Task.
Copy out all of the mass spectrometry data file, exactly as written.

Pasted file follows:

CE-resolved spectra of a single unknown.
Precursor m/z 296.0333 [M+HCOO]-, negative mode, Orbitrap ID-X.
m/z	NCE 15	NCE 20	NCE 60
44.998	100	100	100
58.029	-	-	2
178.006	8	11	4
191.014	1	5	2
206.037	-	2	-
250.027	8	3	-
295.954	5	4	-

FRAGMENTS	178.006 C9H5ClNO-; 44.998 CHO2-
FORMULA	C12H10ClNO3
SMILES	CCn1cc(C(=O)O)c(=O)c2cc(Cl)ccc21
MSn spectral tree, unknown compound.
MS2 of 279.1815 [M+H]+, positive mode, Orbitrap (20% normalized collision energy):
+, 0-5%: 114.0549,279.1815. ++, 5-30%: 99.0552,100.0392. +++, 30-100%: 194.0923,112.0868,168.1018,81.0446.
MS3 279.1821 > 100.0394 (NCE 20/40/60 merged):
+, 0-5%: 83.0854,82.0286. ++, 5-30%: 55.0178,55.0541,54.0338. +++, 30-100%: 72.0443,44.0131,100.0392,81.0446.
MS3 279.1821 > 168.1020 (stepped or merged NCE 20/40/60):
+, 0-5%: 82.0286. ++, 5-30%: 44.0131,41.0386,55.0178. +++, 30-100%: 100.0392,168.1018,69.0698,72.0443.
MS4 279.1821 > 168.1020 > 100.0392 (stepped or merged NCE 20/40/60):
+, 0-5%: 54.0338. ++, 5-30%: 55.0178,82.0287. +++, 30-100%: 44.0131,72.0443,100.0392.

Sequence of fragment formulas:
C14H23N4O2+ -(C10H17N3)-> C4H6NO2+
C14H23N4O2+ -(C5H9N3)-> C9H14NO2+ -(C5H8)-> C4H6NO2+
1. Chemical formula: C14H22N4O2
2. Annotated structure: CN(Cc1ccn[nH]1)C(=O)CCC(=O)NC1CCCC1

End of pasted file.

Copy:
CE-resolved spectra of a single unknown.
Precursor m/z 296.0333 [M+HCOO]-, negative mode, Orbitrap ID-X.
m/z	NCE 15	NCE 20	NCE 60
44.998	100	100	100
58.029	-	-	2
178.006	8	11	4
191.014	1	5	2
206.037	-	2	-
250.027	8	3	-
295.954	5	4	-

FRAGMENTS	178.006 C9H5ClNO-; 44.998 CHO2-
FORMULA	C12H10ClNO3
SMILES	CCn1cc(C(=O)O)c(=O)c2cc(Cl)ccc21
MSn spectral tree, unknown compound.
MS2 of 279.1815 [M+H]+, positive mode, Orbitrap (20% normalized collision energy):
+, 0-5%: 114.0549,279.1815. ++, 5-30%: 99.0552,100.0392. +++, 30-100%: 194.0923,112.0868,168.1018,81.0446.
MS3 279.1821 > 100.0394 (NCE 20/40/60 merged):
+, 0-5%: 83.0854,82.0286. ++, 5-30%: 55.0178,55.0541,54.0338. +++, 30-100%: 72.0443,44.0131,100.0392,81.0446.
MS3 279.1821 > 168.1020 (stepped or merged NCE 20/40/60):
+, 0-5%: 82.0286. ++, 5-30%: 44.0131,41.0386,55.0178. +++, 30-100%: 100.0392,168.1018,69.0698,72.0443.
MS4 279.1821 > 168.1020 > 100.0392 (stepped or merged NCE 20/40/60):
+, 0-5%: 54.0338. ++, 5-30%: 55.0178,82.0287. +++, 30-100%: 44.0131,72.0443,100.0392.

Sequence of fragment formulas:
C14H23N4O2+ -(C10H17N3)-> C4H6NO2+
C14H23N4O2+ -(C5H9N3)-> C9H14NO2+ -(C5H8)-> C4H6NO2+
1. Chemical formula: C14H22N4O2
2. Annotated structure: CN(Cc1ccn[nH]1)C(=O)CCC(=O)NC1CCCC1